Anderson has laid the blame for much of Utah State’s up-and-down nature this season on turnovers, and against SDSU the Aggies were turnover free, a major step forward in his book.

The many new faces on the team have also been discussed, as have injuries to key players, as well as overall youth and inexperience that is littered across the roster.

But just when you think the Aggies have figured things out, they haven’t. And when you think they’ve reached the limit of what they are capable of, they push beyond it.

Now at 4-5 overall, 2-3 in conference play, Utah State appears to be well within striking distance of bowl eligibility.

Logic and reason suggest it should come easily, too, with games remaining against the two worst teams in the MW in Nevada and New Mexico, plus a home game against a mortal Boise State team.

The victory over San Diego State was that important. USU now has room for error.

“That was huge,” Anderson said. “I don’t know how you quantify it, but nobody wants to go into the last three games having to bat .1000. We needed to get this one. It was a game that was winnable, although it is difficult to win on the road against anybody.”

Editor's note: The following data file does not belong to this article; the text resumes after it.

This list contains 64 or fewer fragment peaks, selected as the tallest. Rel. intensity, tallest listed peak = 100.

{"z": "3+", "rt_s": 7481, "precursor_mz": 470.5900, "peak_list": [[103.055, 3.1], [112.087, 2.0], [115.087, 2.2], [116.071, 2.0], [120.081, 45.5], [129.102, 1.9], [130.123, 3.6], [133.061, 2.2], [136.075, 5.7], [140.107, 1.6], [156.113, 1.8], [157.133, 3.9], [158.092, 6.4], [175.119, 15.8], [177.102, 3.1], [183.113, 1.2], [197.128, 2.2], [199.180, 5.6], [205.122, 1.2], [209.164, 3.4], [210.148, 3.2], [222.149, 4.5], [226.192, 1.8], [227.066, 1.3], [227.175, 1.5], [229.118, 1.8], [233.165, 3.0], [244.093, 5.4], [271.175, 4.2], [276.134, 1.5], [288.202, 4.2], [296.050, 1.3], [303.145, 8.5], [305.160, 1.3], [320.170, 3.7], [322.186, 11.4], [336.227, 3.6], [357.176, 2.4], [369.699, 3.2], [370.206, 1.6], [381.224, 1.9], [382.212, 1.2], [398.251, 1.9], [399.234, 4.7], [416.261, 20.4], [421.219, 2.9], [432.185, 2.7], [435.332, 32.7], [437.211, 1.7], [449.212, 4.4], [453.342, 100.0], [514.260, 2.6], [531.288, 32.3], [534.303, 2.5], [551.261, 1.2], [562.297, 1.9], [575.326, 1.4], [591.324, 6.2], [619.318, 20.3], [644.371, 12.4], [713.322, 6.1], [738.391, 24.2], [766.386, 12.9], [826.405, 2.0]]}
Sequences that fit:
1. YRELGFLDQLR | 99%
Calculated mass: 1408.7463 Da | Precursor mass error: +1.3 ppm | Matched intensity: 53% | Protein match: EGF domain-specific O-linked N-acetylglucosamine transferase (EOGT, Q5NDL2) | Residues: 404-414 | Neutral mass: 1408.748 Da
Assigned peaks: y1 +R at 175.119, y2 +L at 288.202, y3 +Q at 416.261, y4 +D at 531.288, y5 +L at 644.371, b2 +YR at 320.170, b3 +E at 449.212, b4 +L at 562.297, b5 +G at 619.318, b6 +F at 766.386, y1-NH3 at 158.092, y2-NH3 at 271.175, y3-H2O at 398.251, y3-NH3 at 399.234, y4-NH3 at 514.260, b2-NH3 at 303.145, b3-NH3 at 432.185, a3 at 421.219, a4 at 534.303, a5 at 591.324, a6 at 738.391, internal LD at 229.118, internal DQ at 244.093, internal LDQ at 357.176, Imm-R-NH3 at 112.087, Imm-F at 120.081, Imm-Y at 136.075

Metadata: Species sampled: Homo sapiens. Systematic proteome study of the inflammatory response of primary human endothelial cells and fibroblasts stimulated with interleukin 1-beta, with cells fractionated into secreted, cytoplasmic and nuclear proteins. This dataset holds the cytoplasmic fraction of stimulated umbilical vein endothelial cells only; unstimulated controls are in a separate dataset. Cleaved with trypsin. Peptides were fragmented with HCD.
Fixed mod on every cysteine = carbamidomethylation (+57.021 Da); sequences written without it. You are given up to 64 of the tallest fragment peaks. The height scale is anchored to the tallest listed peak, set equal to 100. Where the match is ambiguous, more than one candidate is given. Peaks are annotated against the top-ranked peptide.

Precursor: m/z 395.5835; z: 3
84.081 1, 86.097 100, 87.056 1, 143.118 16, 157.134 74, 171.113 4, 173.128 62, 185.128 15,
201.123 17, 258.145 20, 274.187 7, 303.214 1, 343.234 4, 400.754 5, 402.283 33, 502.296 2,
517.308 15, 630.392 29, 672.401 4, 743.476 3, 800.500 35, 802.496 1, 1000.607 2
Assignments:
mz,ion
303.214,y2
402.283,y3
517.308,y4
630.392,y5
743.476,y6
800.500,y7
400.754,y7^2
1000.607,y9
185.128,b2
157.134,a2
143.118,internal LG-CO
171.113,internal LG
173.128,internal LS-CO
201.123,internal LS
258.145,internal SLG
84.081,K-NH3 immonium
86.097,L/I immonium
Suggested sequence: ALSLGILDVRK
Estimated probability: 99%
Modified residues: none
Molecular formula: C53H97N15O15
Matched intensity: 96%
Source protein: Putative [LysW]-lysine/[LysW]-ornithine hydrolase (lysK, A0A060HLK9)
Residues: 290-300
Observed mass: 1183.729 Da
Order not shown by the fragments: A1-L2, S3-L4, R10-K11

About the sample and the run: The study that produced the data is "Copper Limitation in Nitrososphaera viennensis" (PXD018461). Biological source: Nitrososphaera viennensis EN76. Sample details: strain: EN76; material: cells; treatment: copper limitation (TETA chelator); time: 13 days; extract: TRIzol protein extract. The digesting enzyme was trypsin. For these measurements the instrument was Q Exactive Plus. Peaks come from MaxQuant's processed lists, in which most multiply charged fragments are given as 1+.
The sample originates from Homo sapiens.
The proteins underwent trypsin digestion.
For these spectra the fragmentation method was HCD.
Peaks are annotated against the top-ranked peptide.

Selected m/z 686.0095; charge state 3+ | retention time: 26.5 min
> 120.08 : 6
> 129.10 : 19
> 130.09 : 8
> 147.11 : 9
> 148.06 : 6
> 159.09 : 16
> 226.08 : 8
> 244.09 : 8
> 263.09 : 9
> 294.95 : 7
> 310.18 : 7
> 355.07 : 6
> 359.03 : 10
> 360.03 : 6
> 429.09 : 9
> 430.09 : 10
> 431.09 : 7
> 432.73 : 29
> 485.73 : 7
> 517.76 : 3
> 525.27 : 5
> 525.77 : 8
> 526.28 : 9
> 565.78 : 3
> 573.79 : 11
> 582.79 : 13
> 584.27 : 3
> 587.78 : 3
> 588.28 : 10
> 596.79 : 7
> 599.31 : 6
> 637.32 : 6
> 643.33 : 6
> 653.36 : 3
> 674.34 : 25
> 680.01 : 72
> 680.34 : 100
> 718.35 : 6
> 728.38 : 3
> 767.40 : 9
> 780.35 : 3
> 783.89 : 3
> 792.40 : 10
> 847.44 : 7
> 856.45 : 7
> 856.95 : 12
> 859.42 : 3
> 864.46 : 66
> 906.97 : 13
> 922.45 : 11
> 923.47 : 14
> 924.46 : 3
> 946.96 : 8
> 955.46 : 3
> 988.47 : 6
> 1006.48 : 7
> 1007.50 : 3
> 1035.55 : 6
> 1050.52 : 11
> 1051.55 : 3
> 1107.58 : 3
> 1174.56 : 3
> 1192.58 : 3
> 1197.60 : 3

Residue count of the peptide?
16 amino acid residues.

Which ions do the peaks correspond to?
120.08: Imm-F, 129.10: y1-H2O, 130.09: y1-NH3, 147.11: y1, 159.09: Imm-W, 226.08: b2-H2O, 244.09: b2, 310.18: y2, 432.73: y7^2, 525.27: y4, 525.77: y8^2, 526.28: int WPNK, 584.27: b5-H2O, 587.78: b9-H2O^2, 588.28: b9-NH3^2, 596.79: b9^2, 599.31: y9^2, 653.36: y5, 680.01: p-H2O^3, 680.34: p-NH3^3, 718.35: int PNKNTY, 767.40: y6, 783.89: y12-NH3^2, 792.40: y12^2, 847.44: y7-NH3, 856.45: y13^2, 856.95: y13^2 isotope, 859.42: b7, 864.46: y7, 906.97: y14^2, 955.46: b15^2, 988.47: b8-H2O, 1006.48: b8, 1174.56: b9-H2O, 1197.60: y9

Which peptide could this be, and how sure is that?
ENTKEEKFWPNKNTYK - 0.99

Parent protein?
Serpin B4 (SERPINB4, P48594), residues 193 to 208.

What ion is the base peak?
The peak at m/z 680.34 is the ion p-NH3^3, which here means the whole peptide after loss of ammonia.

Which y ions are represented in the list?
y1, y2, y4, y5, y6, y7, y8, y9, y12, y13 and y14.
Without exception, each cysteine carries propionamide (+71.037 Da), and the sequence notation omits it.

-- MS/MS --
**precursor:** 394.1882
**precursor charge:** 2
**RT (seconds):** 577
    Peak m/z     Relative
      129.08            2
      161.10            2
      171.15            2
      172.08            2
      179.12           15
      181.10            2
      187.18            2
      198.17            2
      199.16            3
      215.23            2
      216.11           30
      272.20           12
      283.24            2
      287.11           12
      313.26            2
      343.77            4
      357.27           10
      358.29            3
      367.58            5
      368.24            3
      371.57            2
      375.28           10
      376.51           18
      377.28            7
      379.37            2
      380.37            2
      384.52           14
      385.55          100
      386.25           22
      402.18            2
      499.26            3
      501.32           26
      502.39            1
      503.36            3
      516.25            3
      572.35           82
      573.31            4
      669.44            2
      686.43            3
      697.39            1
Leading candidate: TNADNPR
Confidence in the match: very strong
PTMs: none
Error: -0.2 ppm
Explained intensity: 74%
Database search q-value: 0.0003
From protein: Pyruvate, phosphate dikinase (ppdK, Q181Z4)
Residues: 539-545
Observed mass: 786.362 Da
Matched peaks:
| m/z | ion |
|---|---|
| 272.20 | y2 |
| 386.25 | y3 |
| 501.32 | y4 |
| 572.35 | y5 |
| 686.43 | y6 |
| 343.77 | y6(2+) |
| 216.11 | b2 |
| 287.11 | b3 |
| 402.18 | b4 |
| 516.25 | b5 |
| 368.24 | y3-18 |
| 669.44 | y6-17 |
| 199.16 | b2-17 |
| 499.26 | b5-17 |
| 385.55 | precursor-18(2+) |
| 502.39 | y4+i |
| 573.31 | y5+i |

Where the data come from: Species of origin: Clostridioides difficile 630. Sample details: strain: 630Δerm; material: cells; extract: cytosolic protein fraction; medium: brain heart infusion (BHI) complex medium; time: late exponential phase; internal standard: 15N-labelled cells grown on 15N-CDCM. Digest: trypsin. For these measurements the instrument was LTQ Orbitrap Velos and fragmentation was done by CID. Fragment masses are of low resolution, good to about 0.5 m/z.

The way things have gone this season, USU may very well lose to either Nevada or New Mexico. It has been that kind of year. But if they do, somehow it feels as though the team will bounce back anyway.

They’ve done it again and again this season after all. Over and over again. Defying everything that makes sense.

“You’ve seen us battle back all year when we were down,” Anderson said. “You’ve seen the way we’ve come back and either tied games up or gone ahead to win. I think resilience is a great word (to describe this team). I think this is a very close knit group of guys who care about each other, who care about our coaching staff.

“We throw the word love around a lot in that building, player to player, player to coach and coach to player, and I think it shows on the field. And so yeah, I think it comes, it plays out. This is just a very resilient, very close knit group of guys that fight really hard for each other.”

And on Saturday night it all came together. For a few plays at least.